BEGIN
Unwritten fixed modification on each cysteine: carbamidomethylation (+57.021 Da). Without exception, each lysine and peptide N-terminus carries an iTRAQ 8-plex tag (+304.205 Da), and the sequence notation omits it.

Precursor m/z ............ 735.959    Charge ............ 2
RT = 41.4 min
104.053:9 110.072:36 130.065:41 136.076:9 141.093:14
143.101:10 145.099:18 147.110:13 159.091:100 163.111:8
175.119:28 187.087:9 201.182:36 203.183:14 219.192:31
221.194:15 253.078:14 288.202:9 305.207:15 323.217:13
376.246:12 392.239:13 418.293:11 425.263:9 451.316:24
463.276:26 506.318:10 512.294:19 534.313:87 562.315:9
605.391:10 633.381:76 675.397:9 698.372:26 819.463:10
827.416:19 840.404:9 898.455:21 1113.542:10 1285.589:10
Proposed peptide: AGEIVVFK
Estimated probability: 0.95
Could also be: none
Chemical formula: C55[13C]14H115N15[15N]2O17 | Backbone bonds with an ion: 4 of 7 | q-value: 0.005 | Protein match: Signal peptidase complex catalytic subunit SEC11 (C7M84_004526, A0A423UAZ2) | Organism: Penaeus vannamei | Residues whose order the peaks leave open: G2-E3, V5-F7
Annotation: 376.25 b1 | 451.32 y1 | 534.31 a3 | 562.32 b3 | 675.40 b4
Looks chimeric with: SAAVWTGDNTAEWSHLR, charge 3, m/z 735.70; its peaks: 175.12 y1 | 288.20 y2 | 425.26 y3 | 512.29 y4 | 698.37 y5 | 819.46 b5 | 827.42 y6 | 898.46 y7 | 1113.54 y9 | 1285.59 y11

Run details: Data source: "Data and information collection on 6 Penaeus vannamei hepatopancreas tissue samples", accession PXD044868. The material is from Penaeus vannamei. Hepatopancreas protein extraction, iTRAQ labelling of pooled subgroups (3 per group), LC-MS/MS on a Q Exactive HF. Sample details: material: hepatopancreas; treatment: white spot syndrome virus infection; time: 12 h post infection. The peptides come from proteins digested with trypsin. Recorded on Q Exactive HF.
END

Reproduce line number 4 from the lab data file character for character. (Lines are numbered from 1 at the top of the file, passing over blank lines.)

104.053:9 110.072:36 130.065:41 136.076:9 141.093:14